KARL MARX (1818–83) AND FREDERICH ENGELS (1820–95)
Extract from The Manifesto of the Communist Party (1848)

The bourgeoisie cannot exist without constantly revolutionizing the instruments of production, and thereby the relations of production, and with them the whole relations of society. Conservation of the old modes of production in unaltered form was, on the contrary, the first condition of existence for all earlier industrial classes. Constant revolutionizing of production, uninterrupted disturbance of all social conditions, everlasting uncertainty and agitation distinguish the bourgeois epoch from all earlier ones. All fixed, fast-frozen relations with their train of ancient and venerable prejudices and opinions are swept away; all new-formed ones become antiquated before they can ossify. All that is solid melts into air, all that is holy is profaned, and man is at last compelled to face with sober senses his real conditions of life and his relations with his kind.

The need of a constantly expanding market for its products chases the bourgeoisie over the whole surface of the globe. It must nestle everywhere, settle everywhere, establish connections everywhere.

The bourgeoisie has through its exploitation of the world market given a cosmopolitan character to production and consumption in every country. To the great chagrin of reactionaries it has drawn from under the feet of industry the national ground on which it stood. All old-established national industries have been destroyed or are daily being destroyed. They are dislodged by new industries whose introduction becomes a life and death question for all civilized nations; by industries that no longer work up indigenous raw material, but raw material drawn from the remotest zones; industries whose products are consumed, not only at home, but in every quarter of the globe. In place of the old wants, satisfied by the production of the country, we find new wants, requiring for their satisfaction the products of distant lands and climes. In place of the old local and national seclusion and self-sufficiency we have intercourse in every direction, universal inter-dependence of nations. And as in material, so also in intellectual production. The intellectual creations of individual nations become common property. National one-sidedness and narrow-mindedness become more and more impossible, and from the numerous national and local literatures there arises a world literature.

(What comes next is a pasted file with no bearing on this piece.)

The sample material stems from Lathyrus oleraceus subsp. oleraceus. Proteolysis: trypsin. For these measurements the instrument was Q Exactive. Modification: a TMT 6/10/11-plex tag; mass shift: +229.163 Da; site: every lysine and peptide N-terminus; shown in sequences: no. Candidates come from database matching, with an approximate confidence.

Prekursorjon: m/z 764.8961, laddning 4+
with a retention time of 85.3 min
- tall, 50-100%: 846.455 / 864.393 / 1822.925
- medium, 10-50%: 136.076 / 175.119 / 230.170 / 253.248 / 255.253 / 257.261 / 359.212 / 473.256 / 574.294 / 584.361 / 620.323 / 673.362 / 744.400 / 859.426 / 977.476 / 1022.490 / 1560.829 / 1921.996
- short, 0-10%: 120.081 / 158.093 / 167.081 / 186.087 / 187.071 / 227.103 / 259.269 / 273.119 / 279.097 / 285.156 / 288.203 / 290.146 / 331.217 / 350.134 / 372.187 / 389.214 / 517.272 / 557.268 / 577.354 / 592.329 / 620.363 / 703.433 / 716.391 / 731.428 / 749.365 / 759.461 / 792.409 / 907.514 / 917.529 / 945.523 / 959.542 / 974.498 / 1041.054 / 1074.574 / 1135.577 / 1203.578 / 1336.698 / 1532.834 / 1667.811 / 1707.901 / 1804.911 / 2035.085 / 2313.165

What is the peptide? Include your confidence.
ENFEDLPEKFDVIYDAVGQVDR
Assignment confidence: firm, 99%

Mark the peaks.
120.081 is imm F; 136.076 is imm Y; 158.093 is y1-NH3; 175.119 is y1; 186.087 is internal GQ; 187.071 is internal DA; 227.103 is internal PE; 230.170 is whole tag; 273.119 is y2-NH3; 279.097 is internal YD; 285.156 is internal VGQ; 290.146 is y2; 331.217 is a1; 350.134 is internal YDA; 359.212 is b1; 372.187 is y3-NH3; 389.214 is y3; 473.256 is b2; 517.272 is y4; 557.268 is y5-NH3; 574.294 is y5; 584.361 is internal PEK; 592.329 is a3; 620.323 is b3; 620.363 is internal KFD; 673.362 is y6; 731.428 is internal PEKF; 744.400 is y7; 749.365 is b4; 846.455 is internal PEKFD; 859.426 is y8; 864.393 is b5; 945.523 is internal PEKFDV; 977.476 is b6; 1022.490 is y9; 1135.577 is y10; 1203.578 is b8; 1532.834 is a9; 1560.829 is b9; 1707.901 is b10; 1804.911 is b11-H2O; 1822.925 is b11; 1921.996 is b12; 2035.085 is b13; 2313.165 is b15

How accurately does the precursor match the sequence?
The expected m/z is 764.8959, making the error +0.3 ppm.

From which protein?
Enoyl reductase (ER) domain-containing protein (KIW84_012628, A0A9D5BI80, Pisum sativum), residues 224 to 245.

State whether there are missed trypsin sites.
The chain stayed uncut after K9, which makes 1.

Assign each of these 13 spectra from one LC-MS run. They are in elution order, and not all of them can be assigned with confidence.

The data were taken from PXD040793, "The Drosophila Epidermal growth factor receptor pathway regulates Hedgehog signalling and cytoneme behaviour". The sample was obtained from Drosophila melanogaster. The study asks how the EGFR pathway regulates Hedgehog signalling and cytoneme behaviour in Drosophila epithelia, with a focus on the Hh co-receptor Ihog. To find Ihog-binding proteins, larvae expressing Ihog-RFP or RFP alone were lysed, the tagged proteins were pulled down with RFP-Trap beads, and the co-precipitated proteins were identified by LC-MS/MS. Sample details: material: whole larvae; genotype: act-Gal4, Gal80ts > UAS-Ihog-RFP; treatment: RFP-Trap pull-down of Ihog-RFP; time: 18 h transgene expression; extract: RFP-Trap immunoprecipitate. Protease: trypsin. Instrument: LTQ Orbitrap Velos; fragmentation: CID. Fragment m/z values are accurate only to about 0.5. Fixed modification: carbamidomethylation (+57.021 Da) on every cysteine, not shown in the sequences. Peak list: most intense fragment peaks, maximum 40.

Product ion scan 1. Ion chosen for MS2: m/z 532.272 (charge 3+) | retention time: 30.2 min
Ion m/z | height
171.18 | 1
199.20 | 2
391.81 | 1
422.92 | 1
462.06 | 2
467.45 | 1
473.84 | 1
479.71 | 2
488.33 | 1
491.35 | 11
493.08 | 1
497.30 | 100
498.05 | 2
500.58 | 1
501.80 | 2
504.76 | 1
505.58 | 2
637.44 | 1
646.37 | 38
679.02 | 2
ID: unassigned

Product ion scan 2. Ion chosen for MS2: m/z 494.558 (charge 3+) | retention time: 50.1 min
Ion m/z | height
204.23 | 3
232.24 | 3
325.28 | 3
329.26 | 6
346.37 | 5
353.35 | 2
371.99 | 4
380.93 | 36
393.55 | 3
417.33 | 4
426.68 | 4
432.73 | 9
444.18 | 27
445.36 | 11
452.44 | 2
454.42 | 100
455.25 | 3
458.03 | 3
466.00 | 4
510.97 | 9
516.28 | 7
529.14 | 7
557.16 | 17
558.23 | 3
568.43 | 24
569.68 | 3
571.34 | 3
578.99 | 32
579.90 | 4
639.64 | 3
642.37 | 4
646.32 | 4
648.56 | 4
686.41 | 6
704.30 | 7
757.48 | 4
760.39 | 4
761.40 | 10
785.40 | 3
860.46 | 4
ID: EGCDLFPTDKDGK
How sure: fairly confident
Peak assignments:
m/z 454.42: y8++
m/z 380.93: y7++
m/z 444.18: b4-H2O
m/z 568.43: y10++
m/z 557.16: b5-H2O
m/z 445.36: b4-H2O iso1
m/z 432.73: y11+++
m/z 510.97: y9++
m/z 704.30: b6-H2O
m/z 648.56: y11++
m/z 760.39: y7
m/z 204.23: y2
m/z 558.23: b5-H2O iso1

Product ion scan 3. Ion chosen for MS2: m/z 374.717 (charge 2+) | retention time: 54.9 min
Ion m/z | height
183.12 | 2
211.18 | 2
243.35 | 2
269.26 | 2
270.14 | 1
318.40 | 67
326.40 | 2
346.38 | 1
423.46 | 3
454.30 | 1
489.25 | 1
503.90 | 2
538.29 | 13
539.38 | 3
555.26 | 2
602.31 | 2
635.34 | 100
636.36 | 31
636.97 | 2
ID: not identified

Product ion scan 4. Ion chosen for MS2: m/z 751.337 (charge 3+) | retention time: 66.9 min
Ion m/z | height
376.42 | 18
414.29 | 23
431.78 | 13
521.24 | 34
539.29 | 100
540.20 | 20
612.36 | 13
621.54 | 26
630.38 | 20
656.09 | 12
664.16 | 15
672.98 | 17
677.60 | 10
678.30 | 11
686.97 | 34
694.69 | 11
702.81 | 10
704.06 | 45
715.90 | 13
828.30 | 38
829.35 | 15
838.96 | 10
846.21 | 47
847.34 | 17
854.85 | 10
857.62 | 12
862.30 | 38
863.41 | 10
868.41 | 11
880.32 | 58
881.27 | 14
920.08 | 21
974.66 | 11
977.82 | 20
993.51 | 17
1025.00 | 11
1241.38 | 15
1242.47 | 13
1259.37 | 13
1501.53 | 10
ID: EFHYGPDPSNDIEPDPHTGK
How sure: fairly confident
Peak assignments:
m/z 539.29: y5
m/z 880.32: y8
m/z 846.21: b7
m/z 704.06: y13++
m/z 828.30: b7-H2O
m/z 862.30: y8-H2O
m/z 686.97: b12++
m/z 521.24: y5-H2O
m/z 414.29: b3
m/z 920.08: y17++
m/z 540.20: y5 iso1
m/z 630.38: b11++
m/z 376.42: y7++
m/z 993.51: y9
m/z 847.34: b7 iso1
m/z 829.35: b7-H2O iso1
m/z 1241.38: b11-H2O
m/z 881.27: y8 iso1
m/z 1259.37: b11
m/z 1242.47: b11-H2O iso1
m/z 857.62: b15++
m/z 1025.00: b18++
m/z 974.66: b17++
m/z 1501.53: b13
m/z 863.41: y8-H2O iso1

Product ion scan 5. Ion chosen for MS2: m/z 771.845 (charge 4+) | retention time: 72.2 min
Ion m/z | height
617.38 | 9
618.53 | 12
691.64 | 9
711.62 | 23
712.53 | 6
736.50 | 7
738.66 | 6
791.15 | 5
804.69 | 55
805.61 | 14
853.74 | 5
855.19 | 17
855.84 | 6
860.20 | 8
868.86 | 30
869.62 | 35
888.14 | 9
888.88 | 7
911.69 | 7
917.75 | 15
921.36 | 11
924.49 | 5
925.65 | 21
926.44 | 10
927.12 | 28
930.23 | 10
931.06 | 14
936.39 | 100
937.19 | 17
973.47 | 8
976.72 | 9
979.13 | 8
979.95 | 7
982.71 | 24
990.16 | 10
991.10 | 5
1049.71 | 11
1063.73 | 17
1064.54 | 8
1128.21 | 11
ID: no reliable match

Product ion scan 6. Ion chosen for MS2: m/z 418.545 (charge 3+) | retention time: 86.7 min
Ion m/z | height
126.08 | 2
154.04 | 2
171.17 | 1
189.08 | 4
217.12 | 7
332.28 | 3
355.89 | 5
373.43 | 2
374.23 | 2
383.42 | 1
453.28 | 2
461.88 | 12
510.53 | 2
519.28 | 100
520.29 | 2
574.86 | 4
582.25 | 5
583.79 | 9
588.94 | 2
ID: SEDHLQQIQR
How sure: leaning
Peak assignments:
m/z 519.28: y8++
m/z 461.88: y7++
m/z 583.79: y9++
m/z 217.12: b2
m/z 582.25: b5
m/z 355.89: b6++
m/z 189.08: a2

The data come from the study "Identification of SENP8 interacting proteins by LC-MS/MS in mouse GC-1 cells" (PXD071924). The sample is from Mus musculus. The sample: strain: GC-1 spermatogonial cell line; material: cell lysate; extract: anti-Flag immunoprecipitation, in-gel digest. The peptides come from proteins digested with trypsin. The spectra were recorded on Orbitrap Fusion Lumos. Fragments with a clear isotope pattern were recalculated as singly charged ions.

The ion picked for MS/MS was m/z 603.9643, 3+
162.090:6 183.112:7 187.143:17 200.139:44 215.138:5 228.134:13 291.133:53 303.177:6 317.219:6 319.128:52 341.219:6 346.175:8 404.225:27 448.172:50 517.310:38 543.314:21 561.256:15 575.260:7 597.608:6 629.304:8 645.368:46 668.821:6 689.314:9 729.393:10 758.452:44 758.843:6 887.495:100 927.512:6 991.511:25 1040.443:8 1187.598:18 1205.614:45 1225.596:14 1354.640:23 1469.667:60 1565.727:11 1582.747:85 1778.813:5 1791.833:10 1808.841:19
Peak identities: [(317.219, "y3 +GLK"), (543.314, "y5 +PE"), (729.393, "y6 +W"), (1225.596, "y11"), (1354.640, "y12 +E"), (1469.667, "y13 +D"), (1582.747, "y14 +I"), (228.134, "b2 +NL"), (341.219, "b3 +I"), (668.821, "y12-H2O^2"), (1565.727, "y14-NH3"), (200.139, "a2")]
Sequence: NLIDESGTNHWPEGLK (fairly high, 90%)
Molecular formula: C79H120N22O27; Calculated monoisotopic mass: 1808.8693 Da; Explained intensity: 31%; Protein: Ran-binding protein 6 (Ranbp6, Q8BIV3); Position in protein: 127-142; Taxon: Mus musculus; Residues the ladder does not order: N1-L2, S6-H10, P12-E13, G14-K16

The bourgeoisie, by the rapid improvement of all instruments of production, by the immensely facilitated means of communication, draws all nations, even the most barbarian, into civilization. The cheap prices of its commodities are the heavy artillery with which it batters down all Chinese walls, with which it forces the barbarians’ intensely obstinate hatred of foreigners to capitulate. It compels all nations, on pain of extinction, to adopt the bourgeois mode of production; it compels them to introduce what it calls civilization into their midst, i.e., to become bourgeois themselves. In a word, it creates a world after its own image.

The bourgeoisie has subjected the country to the rule of the towns. It has created enormous cities, has greatly increased the urban population as compared with the rural, and has thus rescued a considerable part of the population from the idiocy of rural life. Just as it has made the country dependent on the towns, so it has made barbarian and semi-barbarian countries dependent on the civilized ones, nations of peasants on nations of bourgeois, the East on the West.

More and more the bourgeoisie keeps doing away with the scattered state of the population, of the means of production, and of property. It has agglomerated population, centralized means of production, and has concentrated property in a few hands. The necessary consequence of this was political centralization. Independent, or but loosely connected provinces, with separate interests, laws, governments and systems of taxation, became lumped together into one nation, with one government, one code of laws, one national class interest, one frontier and one customs tariff.

Last modified, 30-Jan-2002 .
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